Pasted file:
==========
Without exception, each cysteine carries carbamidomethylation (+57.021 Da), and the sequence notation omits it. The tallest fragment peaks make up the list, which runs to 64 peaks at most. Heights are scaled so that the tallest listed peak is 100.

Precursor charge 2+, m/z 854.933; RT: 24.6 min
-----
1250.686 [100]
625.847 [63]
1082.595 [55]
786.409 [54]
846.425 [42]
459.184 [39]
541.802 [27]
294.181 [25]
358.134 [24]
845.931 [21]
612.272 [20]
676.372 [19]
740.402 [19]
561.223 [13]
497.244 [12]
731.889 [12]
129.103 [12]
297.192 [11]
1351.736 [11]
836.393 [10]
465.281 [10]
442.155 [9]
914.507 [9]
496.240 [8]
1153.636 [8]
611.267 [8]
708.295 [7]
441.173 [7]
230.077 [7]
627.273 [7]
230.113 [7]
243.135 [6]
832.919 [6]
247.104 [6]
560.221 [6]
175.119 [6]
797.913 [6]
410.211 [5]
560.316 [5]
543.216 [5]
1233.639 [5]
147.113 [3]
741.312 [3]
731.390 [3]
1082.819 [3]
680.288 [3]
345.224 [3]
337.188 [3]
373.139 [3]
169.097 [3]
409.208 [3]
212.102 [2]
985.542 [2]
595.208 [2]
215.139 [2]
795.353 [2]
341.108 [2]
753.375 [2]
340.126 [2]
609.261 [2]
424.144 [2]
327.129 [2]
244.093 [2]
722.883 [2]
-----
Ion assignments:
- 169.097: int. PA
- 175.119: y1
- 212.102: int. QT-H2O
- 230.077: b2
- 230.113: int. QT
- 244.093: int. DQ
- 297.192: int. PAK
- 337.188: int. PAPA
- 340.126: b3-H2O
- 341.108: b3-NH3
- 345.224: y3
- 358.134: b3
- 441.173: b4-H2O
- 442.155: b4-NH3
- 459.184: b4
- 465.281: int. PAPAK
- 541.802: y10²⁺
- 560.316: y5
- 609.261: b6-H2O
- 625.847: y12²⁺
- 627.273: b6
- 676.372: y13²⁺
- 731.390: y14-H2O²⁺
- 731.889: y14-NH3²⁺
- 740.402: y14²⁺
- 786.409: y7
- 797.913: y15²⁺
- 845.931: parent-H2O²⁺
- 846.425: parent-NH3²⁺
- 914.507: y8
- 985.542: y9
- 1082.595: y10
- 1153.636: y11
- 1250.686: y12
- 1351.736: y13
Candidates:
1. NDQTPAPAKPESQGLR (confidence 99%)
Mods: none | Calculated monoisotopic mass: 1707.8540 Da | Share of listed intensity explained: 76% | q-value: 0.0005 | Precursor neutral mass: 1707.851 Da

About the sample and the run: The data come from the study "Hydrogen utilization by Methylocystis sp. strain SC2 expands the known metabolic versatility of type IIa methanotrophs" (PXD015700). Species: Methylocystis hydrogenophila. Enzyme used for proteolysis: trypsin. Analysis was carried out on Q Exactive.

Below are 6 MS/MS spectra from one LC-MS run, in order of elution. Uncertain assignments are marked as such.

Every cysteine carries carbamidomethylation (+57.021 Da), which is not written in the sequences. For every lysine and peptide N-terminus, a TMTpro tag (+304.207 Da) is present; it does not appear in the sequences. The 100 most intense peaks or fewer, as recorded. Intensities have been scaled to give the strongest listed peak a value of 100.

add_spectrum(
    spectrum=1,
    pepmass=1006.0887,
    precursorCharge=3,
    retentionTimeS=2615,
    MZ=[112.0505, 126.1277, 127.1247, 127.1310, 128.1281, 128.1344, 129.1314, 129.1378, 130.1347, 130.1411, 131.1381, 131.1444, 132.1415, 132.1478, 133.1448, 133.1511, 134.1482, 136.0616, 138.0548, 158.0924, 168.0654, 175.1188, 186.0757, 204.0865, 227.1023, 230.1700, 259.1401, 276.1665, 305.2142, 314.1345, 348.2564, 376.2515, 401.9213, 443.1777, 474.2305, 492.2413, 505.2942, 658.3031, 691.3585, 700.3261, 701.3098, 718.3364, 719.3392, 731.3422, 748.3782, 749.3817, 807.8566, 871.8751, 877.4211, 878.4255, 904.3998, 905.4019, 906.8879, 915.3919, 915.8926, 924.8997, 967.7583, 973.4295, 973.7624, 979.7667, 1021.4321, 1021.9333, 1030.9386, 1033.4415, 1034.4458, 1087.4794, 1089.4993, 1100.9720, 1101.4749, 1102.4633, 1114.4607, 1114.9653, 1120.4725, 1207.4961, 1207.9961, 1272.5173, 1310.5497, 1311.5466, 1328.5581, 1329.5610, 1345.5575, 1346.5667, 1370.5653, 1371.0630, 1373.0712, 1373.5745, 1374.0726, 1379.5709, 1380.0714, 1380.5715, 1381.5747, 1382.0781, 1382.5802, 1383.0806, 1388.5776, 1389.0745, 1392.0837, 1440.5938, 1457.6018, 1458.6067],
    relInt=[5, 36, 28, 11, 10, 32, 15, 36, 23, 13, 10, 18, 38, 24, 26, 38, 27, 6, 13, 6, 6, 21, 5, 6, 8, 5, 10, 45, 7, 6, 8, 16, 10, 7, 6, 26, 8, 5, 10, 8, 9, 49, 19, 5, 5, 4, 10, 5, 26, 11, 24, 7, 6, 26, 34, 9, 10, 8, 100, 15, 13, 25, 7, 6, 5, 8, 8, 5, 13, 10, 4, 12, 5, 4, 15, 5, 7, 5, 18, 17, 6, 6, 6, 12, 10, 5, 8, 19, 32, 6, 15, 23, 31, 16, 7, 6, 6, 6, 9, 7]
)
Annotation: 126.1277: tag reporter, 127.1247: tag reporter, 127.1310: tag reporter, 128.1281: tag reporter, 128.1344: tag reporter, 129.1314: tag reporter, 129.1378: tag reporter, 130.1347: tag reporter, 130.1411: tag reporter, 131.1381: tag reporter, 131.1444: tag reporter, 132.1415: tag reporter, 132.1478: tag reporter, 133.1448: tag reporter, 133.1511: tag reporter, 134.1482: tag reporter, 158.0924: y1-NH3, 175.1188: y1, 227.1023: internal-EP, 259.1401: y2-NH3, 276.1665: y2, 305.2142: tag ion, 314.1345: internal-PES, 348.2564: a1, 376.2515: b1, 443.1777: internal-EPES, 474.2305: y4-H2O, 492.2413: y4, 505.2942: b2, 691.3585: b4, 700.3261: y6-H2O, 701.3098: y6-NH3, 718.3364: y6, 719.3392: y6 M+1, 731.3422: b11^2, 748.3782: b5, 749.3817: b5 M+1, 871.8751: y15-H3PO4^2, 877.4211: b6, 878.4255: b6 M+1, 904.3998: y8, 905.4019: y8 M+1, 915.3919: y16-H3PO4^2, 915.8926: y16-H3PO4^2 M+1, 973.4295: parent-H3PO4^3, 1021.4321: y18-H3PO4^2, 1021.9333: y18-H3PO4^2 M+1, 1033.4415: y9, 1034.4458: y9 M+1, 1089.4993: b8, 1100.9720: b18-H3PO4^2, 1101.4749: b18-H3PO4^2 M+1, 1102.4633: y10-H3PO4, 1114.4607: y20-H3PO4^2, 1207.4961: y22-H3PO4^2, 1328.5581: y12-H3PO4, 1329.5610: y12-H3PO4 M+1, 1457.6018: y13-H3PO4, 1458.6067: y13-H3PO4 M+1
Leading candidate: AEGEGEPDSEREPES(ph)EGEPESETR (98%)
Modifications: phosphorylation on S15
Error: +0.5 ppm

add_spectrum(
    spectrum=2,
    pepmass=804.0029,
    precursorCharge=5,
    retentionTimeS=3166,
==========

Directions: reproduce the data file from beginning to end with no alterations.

Without exception, each cysteine carries carbamidomethylation (+57.021 Da), and the sequence notation omits it. The tallest fragment peaks make up the list, which runs to 64 peaks at most. Heights are scaled so that the tallest listed peak is 100.

Precursor charge 2+, m/z 854.933; RT: 24.6 min
-----
1250.686 [100]
625.847 [63]
1082.595 [55]
786.409 [54]
846.425 [42]
459.184 [39]
541.802 [27]
294.181 [25]
358.134 [24]
845.931 [21]
612.272 [20]
676.372 [19]
740.402 [19]
561.223 [13]
497.244 [12]
731.889 [12]
129.103 [12]
297.192 [11]
1351.736 [11]
836.393 [10]
465.281 [10]
442.155 [9]
914.507 [9]
496.240 [8]
1153.636 [8]
611.267 [8]
708.295 [7]
441.173 [7]
230.077 [7]
627.273 [7]
230.113 [7]
243.135 [6]
832.919 [6]
247.104 [6]
560.221 [6]
175.119 [6]
797.913 [6]
410.211 [5]
560.316 [5]
543.216 [5]
1233.639 [5]
147.113 [3]
741.312 [3]
731.390 [3]
1082.819 [3]
680.288 [3]
345.224 [3]
337.188 [3]
373.139 [3]
169.097 [3]
409.208 [3]
212.102 [2]
985.542 [2]
595.208 [2]
215.139 [2]
795.353 [2]
341.108 [2]
753.375 [2]
340.126 [2]
609.261 [2]
424.144 [2]
327.129 [2]
244.093 [2]
722.883 [2]
-----
Ion assignments:
- 169.097: int. PA
- 175.119: y1
- 212.102: int. QT-H2O
- 230.077: b2
- 230.113: int. QT
- 244.093: int. DQ
- 297.192: int. PAK
- 337.188: int. PAPA
- 340.126: b3-H2O
- 341.108: b3-NH3
- 345.224: y3
- 358.134: b3
- 441.173: b4-H2O
- 442.155: b4-NH3
- 459.184: b4
- 465.281: int. PAPAK
- 541.802: y10²⁺
- 560.316: y5
- 609.261: b6-H2O
- 625.847: y12²⁺
- 627.273: b6
- 676.372: y13²⁺
- 731.390: y14-H2O²⁺
- 731.889: y14-NH3²⁺
- 740.402: y14²⁺
- 786.409: y7
- 797.913: y15²⁺
- 845.931: parent-H2O²⁺
- 846.425: parent-NH3²⁺
- 914.507: y8
- 985.542: y9
- 1082.595: y10
- 1153.636: y11
- 1250.686: y12
- 1351.736: y13
Candidates:
1. NDQTPAPAKPESQGLR (confidence 99%)
Mods: none | Calculated monoisotopic mass: 1707.8540 Da | Share of listed intensity explained: 76% | q-value: 0.0005 | Precursor neutral mass: 1707.851 Da

About the sample and the run: The data come from the study "Hydrogen utilization by Methylocystis sp. strain SC2 expands the known metabolic versatility of type IIa methanotrophs" (PXD015700). Species: Methylocystis hydrogenophila. Enzyme used for proteolysis: trypsin. Analysis was carried out on Q Exactive.

Below are 6 MS/MS spectra from one LC-MS run, in order of elution. Uncertain assignments are marked as such.

Every cysteine carries carbamidomethylation (+57.021 Da), which is not written in the sequences. For every lysine and peptide N-terminus, a TMTpro tag (+304.207 Da) is present; it does not appear in the sequences. The 100 most intense peaks or fewer, as recorded. Intensities have been scaled to give the strongest listed peak a value of 100.

add_spectrum(
    spectrum=1,
    pepmass=1006.0887,
    precursorCharge=3,
    retentionTimeS=2615,
    MZ=[112.0505, 126.1277, 127.1247, 127.1310, 128.1281, 128.1344, 129.1314, 129.1378, 130.1347, 130.1411, 131.1381, 131.1444, 132.1415, 132.1478, 133.1448, 133.1511, 134.1482, 136.0616, 138.0548, 158.0924, 168.0654, 175.1188, 186.0757, 204.0865, 227.1023, 230.1700, 259.1401, 276.1665, 305.2142, 314.1345, 348.2564, 376.2515, 401.9213, 443.1777, 474.2305, 492.2413, 505.2942, 658.3031, 691.3585, 700.3261, 701.3098, 718.3364, 719.3392, 731.3422, 748.3782, 749.3817, 807.8566, 871.8751, 877.4211, 878.4255, 904.3998, 905.4019, 906.8879, 915.3919, 915.8926, 924.8997, 967.7583, 973.4295, 973.7624, 979.7667, 1021.4321, 1021.9333, 1030.9386, 1033.4415, 1034.4458, 1087.4794, 1089.4993, 1100.9720, 1101.4749, 1102.4633, 1114.4607, 1114.9653, 1120.4725, 1207.4961, 1207.9961, 1272.5173, 1310.5497, 1311.5466, 1328.5581, 1329.5610, 1345.5575, 1346.5667, 1370.5653, 1371.0630, 1373.0712, 1373.5745, 1374.0726, 1379.5709, 1380.0714, 1380.5715, 1381.5747, 1382.0781, 1382.5802, 1383.0806, 1388.5776, 1389.0745, 1392.0837, 1440.5938, 1457.6018, 1458.6067],
    relInt=[5, 36, 28, 11, 10, 32, 15, 36, 23, 13, 10, 18, 38, 24, 26, 38, 27, 6, 13, 6, 6, 21, 5, 6, 8, 5, 10, 45, 7, 6, 8, 16, 10, 7, 6, 26, 8, 5, 10, 8, 9, 49, 19, 5, 5, 4, 10, 5, 26, 11, 24, 7, 6, 26, 34, 9, 10, 8, 100, 15, 13, 25, 7, 6, 5, 8, 8, 5, 13, 10, 4, 12, 5, 4, 15, 5, 7, 5, 18, 17, 6, 6, 6, 12, 10, 5, 8, 19, 32, 6, 15, 23, 31, 16, 7, 6, 6, 6, 9, 7]
)
Annotation: 126.1277: tag reporter, 127.1247: tag reporter, 127.1310: tag reporter, 128.1281: tag reporter, 128.1344: tag reporter, 129.1314: tag reporter, 129.1378: tag reporter, 130.1347: tag reporter, 130.1411: tag reporter, 131.1381: tag reporter, 131.1444: tag reporter, 132.1415: tag reporter, 132.1478: tag reporter, 133.1448: tag reporter, 133.1511: tag reporter, 134.1482: tag reporter, 158.0924: y1-NH3, 175.1188: y1, 227.1023: internal-EP, 259.1401: y2-NH3, 276.1665: y2, 305.2142: tag ion, 314.1345: internal-PES, 348.2564: a1, 376.2515: b1, 443.1777: internal-EPES, 474.2305: y4-H2O, 492.2413: y4, 505.2942: b2, 691.3585: b4, 700.3261: y6-H2O, 701.3098: y6-NH3, 718.3364: y6, 719.3392: y6 M+1, 731.3422: b11^2, 748.3782: b5, 749.3817: b5 M+1, 871.8751: y15-H3PO4^2, 877.4211: b6, 878.4255: b6 M+1, 904.3998: y8, 905.4019: y8 M+1, 915.3919: y16-H3PO4^2, 915.8926: y16-H3PO4^2 M+1, 973.4295: parent-H3PO4^3, 1021.4321: y18-H3PO4^2, 1021.9333: y18-H3PO4^2 M+1, 1033.4415: y9, 1034.4458: y9 M+1, 1089.4993: b8, 1100.9720: b18-H3PO4^2, 1101.4749: b18-H3PO4^2 M+1, 1102.4633: y10-H3PO4, 1114.4607: y20-H3PO4^2, 1207.4961: y22-H3PO4^2, 1328.5581: y12-H3PO4, 1329.5610: y12-H3PO4 M+1, 1457.6018: y13-H3PO4, 1458.6067: y13-H3PO4 M+1
Leading candidate: AEGEGEPDSEREPES(ph)EGEPESETR (98%)
Modifications: phosphorylation on S15
Error: +0.5 ppm

add_spectrum(
    spectrum=2,
    pepmass=804.0029,
    precursorCharge=5,
    retentionTimeS=3166,